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Africa HiTech – ‘Out In The Streets’ (Warp)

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by Matt O’Neill

There’s an interesting twist to the career of Mark Pritchard.

One of the industry’s more celebrated underdogs, Pritchard has been forging a career in dance music for the better part of two decades – but he doesn’t like rhythm.

This is not something he’s said, of course. It’s just something that’s been evident across the majority of his works. Aside from perhaps his work with Tom Middleton in late-90s eclecticists The Jedi Knights, Pritchard has never paid significant attention to beats or rhythm.

From his most experimental outings as Reload in the early 90s to his more ambient records as Global Communication (again with Tom Middleton) through to his most recent work as Harmonic 313, the Sydney-based producer has always prioritised texture and sonic exploration over rhythmic accessibility or finesse. In short, he’s forged a career in an industry while effectively ignoring its central bread and butter: the beat.

As a result of this, ‘Out In The Streets ‘makes me scratch my head somewhat. To be perfectly honest, it befuddles the living bejeezus out of me (this is rare: I am typically full to the gunwales with bejeezus).

The lead single of the forthcoming debut album 93 Million Miles of Pritchard’s Africa HiTech project with vocalist/producer Steve Spacek (Space Invadas, Spacek), ‘Out In The Streets’ is just as abstract and rhythmically unhelpful as everything else in Pritchard’s catalogue. Built largely from layer upon layer of the one vocal loop and embellished only slightly by spartan flourishes of electronic percussion and minor synthesiser melodies, the track, even down to the suffocating sense of dread, sounds like little more than a dancehall tribute to Steve Reich’s ‘It’s Gonna Rain’ – but, goodness gracious me, it makes me want to move!

When I first listened to it, I thought it was absolutely pointless. The rhythms are unbelievably simple (essentially pitched halfway between grime and dancehall), there’s barely any bass to speak of and the synthesiser melody seems like little more than a placeholder. Approximately a week later, I listened to it again. Immediately after that, I listened to it again. And again. Eventually, I’d listened to it 30 consecutive times.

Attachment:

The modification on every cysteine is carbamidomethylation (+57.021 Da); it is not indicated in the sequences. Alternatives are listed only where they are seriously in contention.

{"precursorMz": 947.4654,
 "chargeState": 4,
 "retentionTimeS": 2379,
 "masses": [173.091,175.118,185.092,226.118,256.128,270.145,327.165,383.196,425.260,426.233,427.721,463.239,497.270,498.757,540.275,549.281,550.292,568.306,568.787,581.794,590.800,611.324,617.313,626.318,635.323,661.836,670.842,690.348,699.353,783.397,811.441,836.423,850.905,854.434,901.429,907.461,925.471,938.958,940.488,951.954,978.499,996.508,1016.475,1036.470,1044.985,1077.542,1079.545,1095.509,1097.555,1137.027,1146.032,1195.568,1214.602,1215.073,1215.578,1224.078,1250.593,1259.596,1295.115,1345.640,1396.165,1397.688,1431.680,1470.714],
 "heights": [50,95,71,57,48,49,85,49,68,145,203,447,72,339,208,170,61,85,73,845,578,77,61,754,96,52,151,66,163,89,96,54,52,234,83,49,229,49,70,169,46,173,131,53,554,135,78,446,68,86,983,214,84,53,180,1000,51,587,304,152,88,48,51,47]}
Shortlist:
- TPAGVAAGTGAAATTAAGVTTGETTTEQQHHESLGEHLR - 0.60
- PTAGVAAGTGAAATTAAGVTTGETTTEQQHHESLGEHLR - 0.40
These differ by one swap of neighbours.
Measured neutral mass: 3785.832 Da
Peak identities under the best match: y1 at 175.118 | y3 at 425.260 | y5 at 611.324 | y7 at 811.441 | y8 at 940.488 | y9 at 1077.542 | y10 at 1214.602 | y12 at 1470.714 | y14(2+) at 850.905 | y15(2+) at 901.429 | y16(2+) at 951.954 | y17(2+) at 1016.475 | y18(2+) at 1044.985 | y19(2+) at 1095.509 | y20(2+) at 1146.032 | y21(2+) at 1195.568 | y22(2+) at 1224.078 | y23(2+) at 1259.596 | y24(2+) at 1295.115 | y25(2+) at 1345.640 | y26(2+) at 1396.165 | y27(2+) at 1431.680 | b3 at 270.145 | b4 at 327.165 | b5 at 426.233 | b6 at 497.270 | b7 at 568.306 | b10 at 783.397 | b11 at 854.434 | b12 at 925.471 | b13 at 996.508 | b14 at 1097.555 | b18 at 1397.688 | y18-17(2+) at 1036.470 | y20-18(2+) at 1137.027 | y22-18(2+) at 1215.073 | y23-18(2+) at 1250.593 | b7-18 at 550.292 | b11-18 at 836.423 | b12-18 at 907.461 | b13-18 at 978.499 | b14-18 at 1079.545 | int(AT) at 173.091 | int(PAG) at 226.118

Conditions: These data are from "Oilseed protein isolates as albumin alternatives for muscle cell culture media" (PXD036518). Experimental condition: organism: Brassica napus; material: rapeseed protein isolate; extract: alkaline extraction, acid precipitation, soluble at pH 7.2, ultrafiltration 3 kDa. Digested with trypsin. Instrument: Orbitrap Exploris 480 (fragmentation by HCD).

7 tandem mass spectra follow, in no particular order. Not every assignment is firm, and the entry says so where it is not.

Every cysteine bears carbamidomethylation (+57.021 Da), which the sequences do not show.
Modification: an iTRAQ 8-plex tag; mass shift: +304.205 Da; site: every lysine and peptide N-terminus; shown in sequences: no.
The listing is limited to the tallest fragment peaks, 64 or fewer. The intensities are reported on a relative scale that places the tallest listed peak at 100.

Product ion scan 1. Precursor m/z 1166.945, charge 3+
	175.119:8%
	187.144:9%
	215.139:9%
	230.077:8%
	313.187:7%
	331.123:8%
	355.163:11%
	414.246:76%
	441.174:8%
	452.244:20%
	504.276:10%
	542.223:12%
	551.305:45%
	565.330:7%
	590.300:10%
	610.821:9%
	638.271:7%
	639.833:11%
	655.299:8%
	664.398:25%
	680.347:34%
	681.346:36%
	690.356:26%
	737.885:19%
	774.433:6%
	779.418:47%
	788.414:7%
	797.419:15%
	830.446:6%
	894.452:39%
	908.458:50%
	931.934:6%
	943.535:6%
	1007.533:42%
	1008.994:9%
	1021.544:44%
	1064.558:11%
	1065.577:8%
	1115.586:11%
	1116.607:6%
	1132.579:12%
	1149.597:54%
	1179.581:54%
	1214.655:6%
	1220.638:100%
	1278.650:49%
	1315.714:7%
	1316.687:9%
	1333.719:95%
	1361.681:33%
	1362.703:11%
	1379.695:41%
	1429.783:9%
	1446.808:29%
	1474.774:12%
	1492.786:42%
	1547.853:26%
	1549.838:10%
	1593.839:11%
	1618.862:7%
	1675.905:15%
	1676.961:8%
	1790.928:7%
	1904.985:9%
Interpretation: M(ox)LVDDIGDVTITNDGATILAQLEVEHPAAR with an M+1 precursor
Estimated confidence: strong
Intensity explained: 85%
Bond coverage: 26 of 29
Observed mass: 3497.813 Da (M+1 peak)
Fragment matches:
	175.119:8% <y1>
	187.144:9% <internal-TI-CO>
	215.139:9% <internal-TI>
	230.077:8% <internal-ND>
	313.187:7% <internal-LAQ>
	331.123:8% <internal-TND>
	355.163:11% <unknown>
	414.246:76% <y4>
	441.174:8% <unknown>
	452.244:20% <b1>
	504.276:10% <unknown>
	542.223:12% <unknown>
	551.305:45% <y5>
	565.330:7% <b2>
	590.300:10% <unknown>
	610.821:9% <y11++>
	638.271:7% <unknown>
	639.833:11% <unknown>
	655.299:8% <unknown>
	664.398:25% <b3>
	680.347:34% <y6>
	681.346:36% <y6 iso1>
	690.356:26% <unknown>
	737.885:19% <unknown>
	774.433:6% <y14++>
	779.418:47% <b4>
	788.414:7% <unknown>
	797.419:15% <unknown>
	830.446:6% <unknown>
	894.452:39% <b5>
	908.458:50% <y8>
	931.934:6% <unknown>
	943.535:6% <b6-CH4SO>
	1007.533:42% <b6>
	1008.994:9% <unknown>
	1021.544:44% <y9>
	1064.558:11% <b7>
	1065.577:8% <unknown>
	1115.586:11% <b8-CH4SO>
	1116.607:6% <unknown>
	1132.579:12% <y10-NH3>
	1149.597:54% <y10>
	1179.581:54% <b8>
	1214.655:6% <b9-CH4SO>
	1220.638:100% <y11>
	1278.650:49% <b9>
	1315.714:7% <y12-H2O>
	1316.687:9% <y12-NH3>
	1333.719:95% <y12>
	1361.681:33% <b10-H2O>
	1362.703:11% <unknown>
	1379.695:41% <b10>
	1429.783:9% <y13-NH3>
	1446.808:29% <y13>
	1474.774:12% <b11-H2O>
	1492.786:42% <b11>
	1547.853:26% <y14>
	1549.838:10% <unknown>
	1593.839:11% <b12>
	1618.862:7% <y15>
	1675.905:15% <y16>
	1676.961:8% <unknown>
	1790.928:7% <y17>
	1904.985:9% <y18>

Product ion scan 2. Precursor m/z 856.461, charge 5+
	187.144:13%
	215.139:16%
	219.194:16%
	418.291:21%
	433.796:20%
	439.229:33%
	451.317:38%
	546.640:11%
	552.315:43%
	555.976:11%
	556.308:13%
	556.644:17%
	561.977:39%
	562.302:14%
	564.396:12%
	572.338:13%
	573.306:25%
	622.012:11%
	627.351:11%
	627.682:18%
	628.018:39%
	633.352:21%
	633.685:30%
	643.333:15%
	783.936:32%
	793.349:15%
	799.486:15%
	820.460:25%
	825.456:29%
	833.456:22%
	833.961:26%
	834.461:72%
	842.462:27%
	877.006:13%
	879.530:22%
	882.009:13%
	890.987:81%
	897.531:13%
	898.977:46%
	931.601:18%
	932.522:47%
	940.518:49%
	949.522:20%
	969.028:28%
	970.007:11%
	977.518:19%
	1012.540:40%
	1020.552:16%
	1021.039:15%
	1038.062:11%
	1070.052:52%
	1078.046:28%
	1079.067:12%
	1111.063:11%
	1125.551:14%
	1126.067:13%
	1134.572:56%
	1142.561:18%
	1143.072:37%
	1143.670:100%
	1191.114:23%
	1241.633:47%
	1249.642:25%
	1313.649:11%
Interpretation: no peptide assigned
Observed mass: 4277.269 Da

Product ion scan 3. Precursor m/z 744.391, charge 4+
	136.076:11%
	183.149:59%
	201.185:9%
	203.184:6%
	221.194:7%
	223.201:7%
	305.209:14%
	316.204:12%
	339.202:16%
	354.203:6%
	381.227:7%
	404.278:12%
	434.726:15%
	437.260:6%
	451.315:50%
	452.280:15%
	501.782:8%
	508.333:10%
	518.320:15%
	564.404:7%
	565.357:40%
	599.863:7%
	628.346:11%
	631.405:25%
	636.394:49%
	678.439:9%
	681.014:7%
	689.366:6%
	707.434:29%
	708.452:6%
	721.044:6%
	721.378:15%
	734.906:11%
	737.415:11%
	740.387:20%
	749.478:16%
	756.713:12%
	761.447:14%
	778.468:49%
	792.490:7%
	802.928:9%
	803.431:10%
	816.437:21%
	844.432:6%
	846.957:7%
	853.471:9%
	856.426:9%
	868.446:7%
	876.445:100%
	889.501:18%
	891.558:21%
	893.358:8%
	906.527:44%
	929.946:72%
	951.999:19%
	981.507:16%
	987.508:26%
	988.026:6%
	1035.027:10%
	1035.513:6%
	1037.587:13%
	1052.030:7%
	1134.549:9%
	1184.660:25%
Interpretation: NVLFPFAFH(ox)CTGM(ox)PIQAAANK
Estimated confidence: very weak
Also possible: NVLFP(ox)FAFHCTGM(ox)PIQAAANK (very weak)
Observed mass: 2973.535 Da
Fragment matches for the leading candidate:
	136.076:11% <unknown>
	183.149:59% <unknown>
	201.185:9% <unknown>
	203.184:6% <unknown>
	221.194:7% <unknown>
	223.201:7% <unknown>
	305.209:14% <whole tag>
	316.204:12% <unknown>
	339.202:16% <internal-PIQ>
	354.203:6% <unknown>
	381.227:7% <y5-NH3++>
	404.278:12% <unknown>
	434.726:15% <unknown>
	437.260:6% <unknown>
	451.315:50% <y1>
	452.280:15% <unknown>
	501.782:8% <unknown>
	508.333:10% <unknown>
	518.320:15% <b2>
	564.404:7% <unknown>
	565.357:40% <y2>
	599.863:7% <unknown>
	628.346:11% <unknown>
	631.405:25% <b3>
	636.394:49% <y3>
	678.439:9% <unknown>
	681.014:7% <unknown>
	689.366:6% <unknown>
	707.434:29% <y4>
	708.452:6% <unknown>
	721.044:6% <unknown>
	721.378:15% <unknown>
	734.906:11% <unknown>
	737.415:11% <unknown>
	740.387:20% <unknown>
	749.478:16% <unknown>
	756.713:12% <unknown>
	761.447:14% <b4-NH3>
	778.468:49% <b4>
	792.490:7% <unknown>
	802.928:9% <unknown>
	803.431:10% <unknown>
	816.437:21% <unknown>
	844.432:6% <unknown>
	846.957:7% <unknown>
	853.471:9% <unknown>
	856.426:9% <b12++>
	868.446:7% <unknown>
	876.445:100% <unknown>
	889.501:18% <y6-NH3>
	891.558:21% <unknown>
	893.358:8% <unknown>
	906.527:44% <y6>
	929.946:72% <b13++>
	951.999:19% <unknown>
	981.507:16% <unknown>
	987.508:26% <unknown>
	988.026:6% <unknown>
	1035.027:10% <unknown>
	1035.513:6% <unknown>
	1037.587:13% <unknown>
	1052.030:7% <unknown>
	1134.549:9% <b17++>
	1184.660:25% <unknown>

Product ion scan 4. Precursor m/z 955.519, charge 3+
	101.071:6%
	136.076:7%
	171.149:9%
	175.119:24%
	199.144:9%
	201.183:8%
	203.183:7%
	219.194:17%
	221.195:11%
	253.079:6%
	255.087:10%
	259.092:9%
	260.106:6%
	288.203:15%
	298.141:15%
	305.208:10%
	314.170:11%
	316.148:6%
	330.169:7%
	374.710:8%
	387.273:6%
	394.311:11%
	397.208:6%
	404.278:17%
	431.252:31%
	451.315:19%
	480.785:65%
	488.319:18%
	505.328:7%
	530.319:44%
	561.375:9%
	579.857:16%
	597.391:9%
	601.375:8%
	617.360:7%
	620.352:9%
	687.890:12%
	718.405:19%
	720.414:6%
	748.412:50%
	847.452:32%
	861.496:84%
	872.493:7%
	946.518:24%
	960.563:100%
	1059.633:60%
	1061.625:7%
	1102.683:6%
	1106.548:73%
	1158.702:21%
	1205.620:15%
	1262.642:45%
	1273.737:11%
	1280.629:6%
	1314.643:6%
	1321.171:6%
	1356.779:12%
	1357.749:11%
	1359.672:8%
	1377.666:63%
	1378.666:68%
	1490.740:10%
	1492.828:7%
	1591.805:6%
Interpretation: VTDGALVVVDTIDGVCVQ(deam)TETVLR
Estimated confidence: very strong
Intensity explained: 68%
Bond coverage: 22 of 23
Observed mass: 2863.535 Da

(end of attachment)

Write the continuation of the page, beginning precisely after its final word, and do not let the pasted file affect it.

I can remember neither what started this obsessive run nor what finished it. I can’t even tell you what’s changed about it. I’m not going to say I missed something. I haven’t. There’s just as little to the track now as there was when I first heard it. I just happen to have a deep connection to it now for some reason.

Now, I could use this to make many pretentious points about music – about how we often miss the forest for the trees when listening attentively, about how subjective quality is, about the universal nature of good music and so on and so forth. All sorts of bollocks, really.

I’m not telling you of my respective confusion and addiction, however, to illustrate any of those points. I needed to demonstrate what a fascinating piece of music ‘Out In The Streets’ is – it’s been some three weeks since I first heard it and it still makes me convulse with every airing. I still can’t tell you why.

All I can really tell you, as trite as it may sound, is how it makes me feel when I listen to it – entranced, volatile, enraged, elevated, attenuated, aggressive, aroused. Anxious. I feel terrified and jubilant. I don’t feel normal. I feel different.

2 Responses to Africa HiTech – ‘Out In The Streets’ (Warp)

  1. Like Minded May 13, 2011 at 10:15 am

    I also agree. Perhaps, for you Matt, beats not hitting on the ‘one’ puts you out of sorts? But you shouldn’t mistake swung, off kilter beats for a lack of understanding of rhythm. In fact it takes a keen understanding of rhythm to program beats this way. And for the record, Kenny Dope – the don of rhythms – once said “Troubleman makes the phattest beats”. Food for thought 🙂

  2. Matt May 13, 2011 at 12:17 pm

    See above. I am appropriately contrite :p

    I’m not opposed to beats that don’t fall on the 1, though. I certainly don’t have anything against swing rhythms (though I would contend they’re not that difficult to program at this point – even if that was certainly true at a time). I was just a little unclear in regards to my discussion of Pritchard’s approach to rhythm. As I said above, lesson to be learnt for future pieces and I apologise for being so unprofessional.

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